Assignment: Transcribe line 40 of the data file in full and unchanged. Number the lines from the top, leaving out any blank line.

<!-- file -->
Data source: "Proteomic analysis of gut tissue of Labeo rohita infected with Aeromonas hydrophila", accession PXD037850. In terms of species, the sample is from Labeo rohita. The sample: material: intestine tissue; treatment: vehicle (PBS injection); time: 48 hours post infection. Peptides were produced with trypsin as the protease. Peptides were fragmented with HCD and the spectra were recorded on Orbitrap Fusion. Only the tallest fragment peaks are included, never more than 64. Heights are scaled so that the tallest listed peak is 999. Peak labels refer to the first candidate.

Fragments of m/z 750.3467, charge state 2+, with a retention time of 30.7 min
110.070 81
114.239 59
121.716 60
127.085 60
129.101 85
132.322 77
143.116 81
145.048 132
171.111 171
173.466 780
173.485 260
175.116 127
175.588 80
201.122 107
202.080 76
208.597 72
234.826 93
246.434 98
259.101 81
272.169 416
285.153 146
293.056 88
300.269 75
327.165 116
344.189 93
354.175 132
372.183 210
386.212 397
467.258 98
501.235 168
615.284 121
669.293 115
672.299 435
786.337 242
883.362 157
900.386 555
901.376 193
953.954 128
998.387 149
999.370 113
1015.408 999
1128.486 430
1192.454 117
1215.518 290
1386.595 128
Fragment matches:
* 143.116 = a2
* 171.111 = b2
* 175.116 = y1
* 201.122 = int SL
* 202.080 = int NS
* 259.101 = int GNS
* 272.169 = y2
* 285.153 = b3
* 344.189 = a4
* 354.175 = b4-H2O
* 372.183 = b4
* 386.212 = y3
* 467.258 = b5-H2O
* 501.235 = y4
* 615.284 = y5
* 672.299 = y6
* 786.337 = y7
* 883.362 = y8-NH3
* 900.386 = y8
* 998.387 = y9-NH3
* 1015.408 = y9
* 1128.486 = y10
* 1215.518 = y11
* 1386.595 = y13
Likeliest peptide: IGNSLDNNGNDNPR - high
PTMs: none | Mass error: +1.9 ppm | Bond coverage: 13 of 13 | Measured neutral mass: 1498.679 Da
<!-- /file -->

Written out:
953.954 128